Betasso Preserve Connector Trail
Betasso’s three-mile loop trail is mostly fast, true singletrack with some modest climbing in the mix. Experienced riders will dig opening it up and making a few loops on the scenic ride, while newer riders can enjoy the twisty trail without worrying about burly technical sections. For added value, a more challenging 1.25-mile connector trail drops from Betasso’s loop to a small parking area just before the tunnel on Highway 119 (Boulder Canyon). Many people opt to bike the multi-use path up Canyon to this lower trailhead, roughly 2.5 miles from the start of the climb up Boulder Canyon. The standard Betasso Trailhead can be reached by driving up Hwy 119 (Boulder Canyon) to Sugarloaf Road on your right. Drive three-quarters of a mile up the steep, paved road then take a right onto Betasso Road. The lower trailhead is three-quarters of a mile on the left (north) side of the road. Note that Betasso is closed to bikers Wednesdays and Saturdays and the loop changes direction every month.
Heil Valley Ranch
Heil is a rocky but fun trail with intermediate difficulty and a thrilling descent. The out-and-back Wapiti Trail climbs 2.5 miles to an intersection where riders can take on the rocky 2.6-mile lollipop loop of the Ponderosa Trail or take a 2.9-mile tour on the freshly minted (as of October 2007) Wild Turkey Trail. The Wild Turkey Trail is less rocky with sections of tight singletrack and a few banked turns along the way; it also connects in with the northern top of the Ponderosa Trail, making it a nice detour that starts and ends along the main trail. The new Picture Rock Trail will also start from roughly the middle of the Wild Turkey Trail. A fun route that goes up the Wapiti, down the Wild Turkey and returning on the east side of the Ponderosa Loop is roughly a 10-mile ride that takes about an hour and a half at a good pace. To reach Heil Valley Ranch, go north on Highway 36 and turn left onto Left Hand Canyon. Turn right at the Heil Valley Ranch sign about a mile up Left Hand Canyon and follow the dirt road to the trailhead.
Walker’s 7.6-mile loop has a great mix of technical terrain and fast, rolling sections that is more geared towards intermediate and advanced riders. A handful of tricky rock sections are great practice for your technical skills, and the climbs are steep but rideable in most cases. One exception is a staircase that you’re going to have to carry your bike up or down, depending on the way you’re riding the loop. The hike-a-bike is short, and the rest of the ride is more than worth the effort: beautiful mountain views, great singletrack and a particularly charming section that parallels South Boulder Creek. To reach Walker, take the steep, paved Flagstaff Road (that starts at the western terminus of Baseline Road near Chautauqua) roughly eight miles. The marked Walker Ranch Trailhead is on the left (east) side of the road up a short dirt hill road just past the Meyer’s Gulch Trailhead.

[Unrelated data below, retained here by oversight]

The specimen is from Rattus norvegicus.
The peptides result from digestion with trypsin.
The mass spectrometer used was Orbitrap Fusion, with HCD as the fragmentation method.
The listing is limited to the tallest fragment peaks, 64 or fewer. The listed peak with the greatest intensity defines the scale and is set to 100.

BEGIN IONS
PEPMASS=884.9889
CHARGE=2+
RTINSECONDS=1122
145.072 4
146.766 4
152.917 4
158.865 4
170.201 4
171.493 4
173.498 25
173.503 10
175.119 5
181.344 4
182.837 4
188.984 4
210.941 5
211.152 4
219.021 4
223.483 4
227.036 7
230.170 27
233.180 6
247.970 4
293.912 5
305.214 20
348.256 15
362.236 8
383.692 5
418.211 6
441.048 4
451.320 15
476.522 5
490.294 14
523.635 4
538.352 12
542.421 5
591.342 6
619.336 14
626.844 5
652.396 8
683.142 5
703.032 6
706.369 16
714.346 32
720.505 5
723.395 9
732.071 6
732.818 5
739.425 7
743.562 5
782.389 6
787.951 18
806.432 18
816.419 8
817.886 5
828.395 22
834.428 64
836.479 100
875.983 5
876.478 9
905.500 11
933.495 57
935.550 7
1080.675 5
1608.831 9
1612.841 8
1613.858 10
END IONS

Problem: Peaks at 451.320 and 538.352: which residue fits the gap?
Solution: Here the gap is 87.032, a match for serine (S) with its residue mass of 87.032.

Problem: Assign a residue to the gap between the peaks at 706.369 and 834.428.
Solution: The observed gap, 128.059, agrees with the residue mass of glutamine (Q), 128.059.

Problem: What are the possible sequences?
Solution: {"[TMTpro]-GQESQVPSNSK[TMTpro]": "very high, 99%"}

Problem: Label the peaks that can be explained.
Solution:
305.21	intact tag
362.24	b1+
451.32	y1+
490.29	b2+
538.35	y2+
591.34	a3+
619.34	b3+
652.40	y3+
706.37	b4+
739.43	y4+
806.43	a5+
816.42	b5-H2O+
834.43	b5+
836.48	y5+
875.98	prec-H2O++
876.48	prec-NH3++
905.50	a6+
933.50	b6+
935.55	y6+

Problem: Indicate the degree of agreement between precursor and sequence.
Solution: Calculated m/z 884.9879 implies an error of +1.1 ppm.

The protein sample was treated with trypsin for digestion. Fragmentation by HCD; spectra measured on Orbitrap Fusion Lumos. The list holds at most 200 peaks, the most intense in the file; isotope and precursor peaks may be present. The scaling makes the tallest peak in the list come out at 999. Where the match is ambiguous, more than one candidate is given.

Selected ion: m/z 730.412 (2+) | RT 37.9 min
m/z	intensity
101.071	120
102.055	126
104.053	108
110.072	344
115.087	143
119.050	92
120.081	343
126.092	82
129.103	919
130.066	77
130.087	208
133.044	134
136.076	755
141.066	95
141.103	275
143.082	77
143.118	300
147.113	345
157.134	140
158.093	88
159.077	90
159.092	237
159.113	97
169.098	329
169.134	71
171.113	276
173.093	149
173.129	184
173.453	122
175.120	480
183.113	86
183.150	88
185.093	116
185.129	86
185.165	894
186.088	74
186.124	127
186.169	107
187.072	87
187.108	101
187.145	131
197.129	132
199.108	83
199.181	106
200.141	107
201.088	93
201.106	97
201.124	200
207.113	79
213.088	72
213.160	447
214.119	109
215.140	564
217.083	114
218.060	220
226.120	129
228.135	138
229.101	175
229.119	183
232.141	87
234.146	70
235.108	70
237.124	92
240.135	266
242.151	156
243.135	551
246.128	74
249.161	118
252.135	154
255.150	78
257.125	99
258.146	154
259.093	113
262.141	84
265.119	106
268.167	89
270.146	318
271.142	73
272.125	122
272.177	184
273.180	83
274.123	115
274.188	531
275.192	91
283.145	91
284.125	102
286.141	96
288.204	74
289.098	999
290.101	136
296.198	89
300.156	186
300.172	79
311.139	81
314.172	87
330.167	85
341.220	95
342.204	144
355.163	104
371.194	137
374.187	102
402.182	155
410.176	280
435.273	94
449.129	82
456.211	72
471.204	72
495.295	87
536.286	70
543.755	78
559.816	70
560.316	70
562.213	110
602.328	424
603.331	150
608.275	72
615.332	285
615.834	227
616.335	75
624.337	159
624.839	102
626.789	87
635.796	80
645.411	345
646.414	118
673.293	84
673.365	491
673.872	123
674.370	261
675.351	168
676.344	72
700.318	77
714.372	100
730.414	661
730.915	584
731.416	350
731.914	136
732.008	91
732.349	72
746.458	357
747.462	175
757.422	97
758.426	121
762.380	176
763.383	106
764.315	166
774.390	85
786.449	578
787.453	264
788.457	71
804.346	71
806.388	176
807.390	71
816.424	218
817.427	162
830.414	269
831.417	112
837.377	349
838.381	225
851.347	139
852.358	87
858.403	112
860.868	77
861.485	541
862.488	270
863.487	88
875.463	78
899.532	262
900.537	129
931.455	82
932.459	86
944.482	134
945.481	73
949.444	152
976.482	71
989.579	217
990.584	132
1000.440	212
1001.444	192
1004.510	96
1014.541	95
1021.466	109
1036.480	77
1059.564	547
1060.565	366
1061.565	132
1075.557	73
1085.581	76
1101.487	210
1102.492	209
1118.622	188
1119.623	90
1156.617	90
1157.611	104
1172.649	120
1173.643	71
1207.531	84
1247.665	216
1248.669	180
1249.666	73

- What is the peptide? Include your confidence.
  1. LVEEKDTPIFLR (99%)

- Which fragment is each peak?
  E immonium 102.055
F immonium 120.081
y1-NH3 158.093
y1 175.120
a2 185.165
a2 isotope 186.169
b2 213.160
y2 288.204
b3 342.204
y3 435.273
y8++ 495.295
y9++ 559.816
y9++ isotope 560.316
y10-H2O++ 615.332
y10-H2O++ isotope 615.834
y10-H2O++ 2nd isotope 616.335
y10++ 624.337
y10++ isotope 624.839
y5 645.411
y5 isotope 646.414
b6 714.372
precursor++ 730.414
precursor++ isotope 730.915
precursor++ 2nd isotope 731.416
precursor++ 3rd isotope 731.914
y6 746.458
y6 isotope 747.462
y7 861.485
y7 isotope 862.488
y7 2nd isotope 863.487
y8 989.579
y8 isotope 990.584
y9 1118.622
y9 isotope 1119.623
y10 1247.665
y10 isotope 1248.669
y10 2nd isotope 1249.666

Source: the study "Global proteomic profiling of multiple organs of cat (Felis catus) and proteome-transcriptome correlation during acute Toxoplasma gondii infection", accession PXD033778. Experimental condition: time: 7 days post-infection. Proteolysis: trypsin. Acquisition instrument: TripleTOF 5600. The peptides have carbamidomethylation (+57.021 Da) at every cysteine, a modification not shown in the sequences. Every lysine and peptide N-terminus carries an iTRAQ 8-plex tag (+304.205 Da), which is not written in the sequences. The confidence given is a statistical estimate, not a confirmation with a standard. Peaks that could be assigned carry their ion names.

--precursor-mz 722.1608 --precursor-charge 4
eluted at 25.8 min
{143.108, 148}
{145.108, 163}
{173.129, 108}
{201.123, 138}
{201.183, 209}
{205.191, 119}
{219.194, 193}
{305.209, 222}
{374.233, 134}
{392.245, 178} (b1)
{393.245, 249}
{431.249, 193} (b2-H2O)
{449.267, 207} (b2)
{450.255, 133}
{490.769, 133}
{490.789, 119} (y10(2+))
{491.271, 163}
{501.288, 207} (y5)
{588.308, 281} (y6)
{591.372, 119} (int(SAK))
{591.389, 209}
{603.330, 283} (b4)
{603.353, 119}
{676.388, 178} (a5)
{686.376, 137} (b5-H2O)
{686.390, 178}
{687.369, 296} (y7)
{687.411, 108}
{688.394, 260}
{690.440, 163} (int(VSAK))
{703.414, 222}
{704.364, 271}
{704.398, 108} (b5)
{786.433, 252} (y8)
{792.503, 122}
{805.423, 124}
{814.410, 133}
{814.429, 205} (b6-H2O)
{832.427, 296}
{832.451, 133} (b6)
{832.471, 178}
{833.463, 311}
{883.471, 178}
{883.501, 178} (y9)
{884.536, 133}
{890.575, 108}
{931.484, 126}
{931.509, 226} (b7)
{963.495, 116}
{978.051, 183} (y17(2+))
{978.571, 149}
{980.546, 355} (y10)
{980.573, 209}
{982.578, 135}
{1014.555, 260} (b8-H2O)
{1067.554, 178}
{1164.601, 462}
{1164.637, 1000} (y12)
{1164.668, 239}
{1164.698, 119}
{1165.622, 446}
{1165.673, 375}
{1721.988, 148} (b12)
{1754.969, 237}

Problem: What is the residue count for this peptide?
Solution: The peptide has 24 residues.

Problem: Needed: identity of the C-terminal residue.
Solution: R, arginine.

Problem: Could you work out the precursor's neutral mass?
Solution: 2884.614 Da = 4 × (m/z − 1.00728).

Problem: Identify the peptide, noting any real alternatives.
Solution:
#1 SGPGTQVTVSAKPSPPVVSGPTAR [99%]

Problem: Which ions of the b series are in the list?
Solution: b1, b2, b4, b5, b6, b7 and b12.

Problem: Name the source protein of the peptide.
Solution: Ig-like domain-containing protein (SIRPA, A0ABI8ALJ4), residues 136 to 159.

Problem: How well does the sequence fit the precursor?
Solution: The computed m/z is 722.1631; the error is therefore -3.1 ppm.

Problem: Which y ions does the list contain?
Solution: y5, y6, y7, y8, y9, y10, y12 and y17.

Just Outside of Town
Hall Ranch is 1.2 miles west of Lyons on Highway 7 (headed towards Allenspark). This classic ride features a series of challenging technical terrain followed by a fast and fun lollipop loop. White Ranch and Apex are part of the great trail systems in Golden. Finally, Centennial Cone is an extended 10-mile-plus loop of fast, clean, smooth singletrack that starts in either Clear Creek Canyon near Mayhem Gulch or from Golden Gate Canyon Road. Nearby Golden Gate State Park offers a good mix of riding with some truly challenging technical aspects.
For more information, including maps and regulations, go to www.bouldercounty.org/openspace/.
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2008-2009 Student Ski Guide
If you want a PhD in powder,
your education starts right here
by Isaac Woods Stokes
Several Warren Millers ago, a wanna-be extreme skier with a dubious attitude and an even more dubious one-piece ski outfit stood atop a monster cliff talking smack and surveying the drop.
“I’m not the best skier on the hill,” he announced, “but I’m not the smartest either.”
He grinned and appeared to launch himself over an almost certainly un-survivable drop. As his personage appeared to tumble lunchmeat-like into the void, you ultimately realized as the camera pulled away that a real dummy, not this gentleman, had been sacrificed for the cameras.
But you’re no dummy. You know that Colorado has got the goods when it comes to the finest powder and fairest winter weather in the country. Yes, it’s no accident that the “thin envelope” from centers of higher education in lower altitudes, such as Ithaca, didn’t really impress you, did they? A sunny day in Boulder for every cloudy day at most Ivy League locations — who’s looking smart now, Mister Perfect SATs? Pursuing a PhD in powder is where your priorities are, and here is what you need to know to go summa cum laude on the slopes.